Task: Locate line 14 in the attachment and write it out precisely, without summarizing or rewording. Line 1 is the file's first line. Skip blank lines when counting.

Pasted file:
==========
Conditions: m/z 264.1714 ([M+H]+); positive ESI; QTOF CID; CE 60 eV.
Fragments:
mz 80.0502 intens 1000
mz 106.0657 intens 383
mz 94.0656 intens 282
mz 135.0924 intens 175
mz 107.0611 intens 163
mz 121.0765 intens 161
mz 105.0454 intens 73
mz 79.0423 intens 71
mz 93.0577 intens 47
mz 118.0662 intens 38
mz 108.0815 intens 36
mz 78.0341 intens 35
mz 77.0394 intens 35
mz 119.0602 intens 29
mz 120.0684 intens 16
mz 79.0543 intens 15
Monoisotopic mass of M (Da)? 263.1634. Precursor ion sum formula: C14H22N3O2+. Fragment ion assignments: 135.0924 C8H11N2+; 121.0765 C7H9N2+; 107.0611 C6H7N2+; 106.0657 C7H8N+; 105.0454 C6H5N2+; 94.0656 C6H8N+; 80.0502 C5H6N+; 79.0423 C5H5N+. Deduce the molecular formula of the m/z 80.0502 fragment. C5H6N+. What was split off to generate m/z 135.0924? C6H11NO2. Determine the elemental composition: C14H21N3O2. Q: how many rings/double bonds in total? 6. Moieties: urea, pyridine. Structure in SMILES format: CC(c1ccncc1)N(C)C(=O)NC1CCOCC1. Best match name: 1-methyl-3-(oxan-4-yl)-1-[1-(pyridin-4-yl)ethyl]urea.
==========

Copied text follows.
mz 78.0341 intens 35